I am also tempted by sleek, clean designs of the Klean Kanteen brand.  I love that they offer insulated bottles ($25.95 with cap shown, or $29.95 with an additional coffee cup cap) not only for things like tea and coffee, but also to keep water cooler for longer in super hot temps.  Plus, forget plastic caps: their new Reflect bottle ($32.95) offers the ultimate in green reusable bottles with a cap made of sustainably harvested bamboo.  

I think I am most tempted by the CamelBak designs.  I love the ease of the drinking straws and how they tuck away so you won't spill.  For the utmost luxury in reusable water bottles, the Groove ($25, new filters are $20 each) filters your water for you on the go.  I, however, am not adverse to drinking water straight from the tap and was pleasantly surprised to find that CamelBak offers a stainless steel bottle ($30).

I guess the purchase of a FuelBelt ($39.95) would have to be in addition to another bottle, but if I start running a lot here, I think it might be a nice thing to have.  (Can you tell I'm nervous about the summer heat yet?) 

Perhaps the most ascetically pleasing, trend-forward bottle I've found is the bkr ($28), pronounced "beaker."  It's made of glass and comes with a colorful silicone sleeve to protect it.  The only problem with it is that it's, well, made of glass.  And that means you have to be careful with it.  However, the company does say that they will replace your broken bkr if you return it to them with all of the pieces and a note saying why you loved it and why you want another one.  That seems pretty fair to me.  I'm going to call this the Apple-esque product of the reusable bottle world.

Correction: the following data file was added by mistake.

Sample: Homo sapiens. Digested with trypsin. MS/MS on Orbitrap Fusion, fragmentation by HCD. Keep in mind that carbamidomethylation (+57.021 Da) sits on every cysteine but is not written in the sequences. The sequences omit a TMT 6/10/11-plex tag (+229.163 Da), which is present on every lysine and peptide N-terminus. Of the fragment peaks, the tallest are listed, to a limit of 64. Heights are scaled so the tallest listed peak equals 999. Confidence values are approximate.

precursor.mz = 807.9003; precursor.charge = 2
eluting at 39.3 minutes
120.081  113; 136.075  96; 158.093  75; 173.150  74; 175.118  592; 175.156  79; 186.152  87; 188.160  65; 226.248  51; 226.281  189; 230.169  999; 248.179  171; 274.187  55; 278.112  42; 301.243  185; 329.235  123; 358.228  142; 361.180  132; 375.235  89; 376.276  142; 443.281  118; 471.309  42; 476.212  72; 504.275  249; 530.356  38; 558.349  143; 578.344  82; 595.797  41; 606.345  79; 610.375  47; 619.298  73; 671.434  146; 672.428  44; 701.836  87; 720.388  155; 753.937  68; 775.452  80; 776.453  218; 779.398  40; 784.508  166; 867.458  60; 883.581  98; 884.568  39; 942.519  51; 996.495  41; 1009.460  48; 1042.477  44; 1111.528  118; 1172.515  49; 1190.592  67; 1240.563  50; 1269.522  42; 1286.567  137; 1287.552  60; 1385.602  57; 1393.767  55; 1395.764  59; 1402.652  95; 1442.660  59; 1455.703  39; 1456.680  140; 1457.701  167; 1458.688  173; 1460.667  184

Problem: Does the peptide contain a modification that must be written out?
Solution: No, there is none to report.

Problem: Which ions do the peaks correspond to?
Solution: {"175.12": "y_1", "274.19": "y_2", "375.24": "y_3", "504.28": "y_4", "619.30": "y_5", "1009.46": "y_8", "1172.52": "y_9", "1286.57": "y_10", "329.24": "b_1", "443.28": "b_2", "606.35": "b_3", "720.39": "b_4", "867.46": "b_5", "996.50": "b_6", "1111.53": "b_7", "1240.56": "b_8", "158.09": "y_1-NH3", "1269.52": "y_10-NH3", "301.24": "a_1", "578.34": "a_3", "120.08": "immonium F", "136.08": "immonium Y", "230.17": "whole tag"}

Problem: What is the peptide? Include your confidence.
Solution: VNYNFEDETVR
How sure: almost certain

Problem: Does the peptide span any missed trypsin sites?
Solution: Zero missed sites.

What's your vote? Which one should I get?

kansas city

Wow.  We're here.  These past two weeks have gone by so quickly that it hardly seems real.  We left Vail in 26 degree snowy weather and were sweltering in 90+ degree heat in KC a week later!  Now the weather here has fallen back to 55 degrees.  People keep joking and saying, "Welcome to Kansas City."  As if somehow this weather is terrible.  I guess people just like to complain about the weather no matter where you live.